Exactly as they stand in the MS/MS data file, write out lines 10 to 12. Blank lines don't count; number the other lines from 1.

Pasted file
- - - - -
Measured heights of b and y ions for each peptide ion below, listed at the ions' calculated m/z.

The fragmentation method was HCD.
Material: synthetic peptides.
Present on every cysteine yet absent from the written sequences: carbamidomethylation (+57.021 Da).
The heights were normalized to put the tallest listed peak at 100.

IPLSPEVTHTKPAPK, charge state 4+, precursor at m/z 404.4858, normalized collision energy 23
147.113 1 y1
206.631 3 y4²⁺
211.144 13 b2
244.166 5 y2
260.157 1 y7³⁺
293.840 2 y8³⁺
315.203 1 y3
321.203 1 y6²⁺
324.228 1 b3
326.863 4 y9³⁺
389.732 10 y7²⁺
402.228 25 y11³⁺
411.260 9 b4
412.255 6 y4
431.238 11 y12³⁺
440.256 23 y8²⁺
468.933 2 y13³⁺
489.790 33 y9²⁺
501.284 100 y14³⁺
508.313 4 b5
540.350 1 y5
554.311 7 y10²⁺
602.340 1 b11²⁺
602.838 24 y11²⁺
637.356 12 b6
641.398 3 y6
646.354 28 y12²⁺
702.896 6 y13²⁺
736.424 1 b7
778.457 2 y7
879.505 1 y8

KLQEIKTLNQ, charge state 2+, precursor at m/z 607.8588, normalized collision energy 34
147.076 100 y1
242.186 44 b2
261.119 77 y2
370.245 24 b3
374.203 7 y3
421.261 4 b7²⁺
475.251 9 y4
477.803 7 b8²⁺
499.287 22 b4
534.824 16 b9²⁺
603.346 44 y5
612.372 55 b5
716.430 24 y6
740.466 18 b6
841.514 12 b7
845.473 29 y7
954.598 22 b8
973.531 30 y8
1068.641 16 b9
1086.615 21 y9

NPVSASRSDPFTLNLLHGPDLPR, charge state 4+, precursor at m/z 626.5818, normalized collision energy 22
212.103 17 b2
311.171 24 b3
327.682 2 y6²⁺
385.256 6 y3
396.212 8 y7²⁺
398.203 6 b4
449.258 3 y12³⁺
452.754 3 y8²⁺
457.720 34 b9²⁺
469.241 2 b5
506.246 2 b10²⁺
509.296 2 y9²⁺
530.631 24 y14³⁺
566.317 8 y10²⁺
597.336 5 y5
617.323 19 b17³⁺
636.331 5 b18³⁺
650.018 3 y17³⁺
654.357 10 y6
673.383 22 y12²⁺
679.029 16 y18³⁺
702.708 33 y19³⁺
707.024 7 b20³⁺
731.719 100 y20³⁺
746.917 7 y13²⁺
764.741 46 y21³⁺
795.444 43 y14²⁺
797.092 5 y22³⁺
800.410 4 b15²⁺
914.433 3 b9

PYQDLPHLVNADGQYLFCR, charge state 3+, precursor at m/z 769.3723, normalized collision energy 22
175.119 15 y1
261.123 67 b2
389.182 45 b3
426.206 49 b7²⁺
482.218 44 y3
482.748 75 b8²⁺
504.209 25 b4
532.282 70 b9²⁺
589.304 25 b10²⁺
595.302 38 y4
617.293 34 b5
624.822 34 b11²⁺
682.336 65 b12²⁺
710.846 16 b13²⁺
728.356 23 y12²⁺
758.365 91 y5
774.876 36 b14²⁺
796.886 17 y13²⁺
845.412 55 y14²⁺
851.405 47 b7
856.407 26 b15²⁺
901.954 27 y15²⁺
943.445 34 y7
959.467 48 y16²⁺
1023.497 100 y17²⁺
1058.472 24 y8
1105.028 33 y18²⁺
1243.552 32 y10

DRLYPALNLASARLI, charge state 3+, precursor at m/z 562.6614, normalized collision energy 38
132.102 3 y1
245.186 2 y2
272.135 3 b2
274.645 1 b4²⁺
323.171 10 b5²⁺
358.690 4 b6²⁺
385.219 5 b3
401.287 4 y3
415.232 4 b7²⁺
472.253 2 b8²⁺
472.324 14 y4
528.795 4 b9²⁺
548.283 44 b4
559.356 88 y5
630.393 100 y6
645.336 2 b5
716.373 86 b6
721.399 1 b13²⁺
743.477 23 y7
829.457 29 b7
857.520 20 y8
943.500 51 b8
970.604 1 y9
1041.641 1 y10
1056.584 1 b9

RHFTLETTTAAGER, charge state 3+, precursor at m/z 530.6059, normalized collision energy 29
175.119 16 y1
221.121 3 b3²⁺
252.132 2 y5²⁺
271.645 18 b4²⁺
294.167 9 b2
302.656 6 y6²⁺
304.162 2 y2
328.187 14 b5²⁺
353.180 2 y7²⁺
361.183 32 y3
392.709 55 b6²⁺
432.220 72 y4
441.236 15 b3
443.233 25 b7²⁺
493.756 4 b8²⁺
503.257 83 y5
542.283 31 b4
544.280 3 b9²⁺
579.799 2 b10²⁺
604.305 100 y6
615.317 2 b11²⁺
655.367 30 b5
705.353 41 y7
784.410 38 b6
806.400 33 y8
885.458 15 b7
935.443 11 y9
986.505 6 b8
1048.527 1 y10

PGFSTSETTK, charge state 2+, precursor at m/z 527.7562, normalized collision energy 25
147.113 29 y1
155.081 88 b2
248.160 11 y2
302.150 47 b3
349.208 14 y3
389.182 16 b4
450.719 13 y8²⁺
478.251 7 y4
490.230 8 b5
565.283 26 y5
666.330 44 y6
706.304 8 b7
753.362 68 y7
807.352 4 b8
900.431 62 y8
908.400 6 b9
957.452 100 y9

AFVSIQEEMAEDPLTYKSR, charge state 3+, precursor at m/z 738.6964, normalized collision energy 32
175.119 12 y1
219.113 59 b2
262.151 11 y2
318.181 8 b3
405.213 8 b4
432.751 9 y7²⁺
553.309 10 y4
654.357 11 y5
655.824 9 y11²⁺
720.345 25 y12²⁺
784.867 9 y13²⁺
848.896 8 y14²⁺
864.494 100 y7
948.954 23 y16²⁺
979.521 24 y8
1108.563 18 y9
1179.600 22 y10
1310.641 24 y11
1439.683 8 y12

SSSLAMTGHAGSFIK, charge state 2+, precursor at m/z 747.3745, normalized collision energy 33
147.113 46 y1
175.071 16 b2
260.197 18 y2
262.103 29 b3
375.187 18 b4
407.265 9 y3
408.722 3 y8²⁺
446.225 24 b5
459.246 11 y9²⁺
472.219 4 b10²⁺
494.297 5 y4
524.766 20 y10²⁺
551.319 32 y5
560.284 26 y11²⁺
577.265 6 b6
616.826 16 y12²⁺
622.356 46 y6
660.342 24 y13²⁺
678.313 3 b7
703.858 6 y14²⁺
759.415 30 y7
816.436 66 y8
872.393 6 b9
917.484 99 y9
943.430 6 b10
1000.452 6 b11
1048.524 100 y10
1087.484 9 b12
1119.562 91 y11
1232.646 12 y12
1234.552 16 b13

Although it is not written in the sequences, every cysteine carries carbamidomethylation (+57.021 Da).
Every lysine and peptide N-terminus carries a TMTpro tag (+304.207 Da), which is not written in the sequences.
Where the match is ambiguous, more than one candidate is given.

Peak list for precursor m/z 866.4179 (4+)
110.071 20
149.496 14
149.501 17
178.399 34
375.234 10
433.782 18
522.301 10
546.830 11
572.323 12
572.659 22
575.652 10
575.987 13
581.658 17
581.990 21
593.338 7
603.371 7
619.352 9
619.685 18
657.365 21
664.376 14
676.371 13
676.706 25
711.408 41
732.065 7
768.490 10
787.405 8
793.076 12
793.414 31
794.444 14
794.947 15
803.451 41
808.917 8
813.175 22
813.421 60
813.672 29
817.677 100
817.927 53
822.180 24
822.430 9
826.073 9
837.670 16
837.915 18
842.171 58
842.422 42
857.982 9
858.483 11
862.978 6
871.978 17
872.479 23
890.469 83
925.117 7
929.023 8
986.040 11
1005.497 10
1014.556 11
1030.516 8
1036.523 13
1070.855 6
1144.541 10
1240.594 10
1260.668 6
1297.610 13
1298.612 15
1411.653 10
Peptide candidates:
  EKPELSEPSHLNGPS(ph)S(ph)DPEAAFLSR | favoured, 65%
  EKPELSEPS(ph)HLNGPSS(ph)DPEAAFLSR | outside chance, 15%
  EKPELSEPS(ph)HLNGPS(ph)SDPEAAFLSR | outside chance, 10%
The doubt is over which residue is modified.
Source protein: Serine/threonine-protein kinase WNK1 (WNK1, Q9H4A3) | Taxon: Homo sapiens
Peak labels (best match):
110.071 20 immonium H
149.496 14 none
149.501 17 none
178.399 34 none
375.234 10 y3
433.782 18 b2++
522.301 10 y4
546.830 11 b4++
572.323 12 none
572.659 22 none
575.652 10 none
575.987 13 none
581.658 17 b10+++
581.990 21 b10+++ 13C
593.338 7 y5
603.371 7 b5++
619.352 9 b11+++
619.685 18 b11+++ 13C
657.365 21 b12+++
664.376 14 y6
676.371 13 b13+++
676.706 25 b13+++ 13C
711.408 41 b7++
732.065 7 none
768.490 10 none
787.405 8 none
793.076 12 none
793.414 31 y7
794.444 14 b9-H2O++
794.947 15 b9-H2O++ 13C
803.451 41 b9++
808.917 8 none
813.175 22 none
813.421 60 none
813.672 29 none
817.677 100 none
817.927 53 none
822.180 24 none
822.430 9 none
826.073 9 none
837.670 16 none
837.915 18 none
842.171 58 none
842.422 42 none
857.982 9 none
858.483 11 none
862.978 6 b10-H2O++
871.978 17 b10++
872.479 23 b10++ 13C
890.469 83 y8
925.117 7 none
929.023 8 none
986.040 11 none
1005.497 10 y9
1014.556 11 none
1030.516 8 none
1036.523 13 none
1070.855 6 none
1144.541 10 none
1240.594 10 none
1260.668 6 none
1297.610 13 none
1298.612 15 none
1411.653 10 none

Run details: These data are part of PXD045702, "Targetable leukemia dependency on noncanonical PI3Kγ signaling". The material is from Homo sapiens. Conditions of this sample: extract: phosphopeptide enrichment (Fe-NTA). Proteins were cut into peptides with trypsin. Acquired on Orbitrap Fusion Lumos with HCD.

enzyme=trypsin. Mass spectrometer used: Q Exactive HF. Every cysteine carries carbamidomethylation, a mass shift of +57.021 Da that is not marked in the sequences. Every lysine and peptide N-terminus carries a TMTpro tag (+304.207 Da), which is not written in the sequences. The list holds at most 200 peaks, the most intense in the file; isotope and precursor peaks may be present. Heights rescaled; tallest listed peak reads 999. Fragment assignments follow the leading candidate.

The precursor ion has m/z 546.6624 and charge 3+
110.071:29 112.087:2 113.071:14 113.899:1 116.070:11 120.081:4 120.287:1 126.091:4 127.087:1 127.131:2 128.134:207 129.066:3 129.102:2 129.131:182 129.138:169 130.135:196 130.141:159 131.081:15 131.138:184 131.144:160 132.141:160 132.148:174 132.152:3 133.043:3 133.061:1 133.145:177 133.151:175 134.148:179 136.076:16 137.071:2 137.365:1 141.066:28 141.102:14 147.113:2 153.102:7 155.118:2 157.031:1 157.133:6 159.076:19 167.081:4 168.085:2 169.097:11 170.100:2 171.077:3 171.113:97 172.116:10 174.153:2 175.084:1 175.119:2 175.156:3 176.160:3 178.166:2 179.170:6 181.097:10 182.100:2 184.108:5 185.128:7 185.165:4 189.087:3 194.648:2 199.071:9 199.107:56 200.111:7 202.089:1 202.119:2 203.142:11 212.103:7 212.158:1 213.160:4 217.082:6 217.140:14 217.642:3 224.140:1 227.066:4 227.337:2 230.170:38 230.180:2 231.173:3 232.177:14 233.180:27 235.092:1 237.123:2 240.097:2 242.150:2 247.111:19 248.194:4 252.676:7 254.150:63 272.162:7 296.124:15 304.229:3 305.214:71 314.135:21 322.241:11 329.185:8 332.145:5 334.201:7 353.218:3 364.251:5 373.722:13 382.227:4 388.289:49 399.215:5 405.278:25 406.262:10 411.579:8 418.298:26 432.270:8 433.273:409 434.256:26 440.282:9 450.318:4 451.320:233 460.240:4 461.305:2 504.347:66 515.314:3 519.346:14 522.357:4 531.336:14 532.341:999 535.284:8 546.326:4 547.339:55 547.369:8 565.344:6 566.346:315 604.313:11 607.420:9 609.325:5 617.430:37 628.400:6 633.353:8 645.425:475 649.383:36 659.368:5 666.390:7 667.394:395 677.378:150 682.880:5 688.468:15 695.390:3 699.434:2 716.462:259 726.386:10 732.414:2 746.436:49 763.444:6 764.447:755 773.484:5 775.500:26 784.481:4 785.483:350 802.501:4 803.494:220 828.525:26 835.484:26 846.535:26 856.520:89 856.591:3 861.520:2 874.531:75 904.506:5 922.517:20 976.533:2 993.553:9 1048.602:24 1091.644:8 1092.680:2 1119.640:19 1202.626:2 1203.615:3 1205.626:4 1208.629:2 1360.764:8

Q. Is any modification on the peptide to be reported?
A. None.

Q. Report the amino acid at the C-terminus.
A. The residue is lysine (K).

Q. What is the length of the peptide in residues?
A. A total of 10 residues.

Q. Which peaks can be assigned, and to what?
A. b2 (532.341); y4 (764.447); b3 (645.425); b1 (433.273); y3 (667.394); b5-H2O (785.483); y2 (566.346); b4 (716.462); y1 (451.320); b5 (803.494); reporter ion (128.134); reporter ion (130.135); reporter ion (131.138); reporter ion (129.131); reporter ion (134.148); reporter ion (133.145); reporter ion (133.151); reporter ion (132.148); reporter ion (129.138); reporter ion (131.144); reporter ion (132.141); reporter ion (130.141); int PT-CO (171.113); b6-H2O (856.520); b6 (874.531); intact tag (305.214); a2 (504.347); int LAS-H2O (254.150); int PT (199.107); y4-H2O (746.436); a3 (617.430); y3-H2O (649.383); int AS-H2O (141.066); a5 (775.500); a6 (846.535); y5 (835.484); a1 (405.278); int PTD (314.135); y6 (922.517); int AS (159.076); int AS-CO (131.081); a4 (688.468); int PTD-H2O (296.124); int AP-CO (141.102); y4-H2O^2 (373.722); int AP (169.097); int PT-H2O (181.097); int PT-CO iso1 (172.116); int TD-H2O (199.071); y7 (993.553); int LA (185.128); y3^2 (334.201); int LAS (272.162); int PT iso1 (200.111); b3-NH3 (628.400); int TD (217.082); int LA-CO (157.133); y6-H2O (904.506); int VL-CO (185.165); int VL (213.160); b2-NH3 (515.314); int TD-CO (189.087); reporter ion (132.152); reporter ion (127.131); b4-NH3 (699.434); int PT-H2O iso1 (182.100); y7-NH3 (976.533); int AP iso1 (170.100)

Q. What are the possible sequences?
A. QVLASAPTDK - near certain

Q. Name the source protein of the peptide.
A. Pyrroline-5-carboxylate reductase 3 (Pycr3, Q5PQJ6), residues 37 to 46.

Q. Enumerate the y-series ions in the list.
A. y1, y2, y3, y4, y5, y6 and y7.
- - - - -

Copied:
244.166 5 y2
260.157 1 y7³⁺
293.840 2 y8³⁺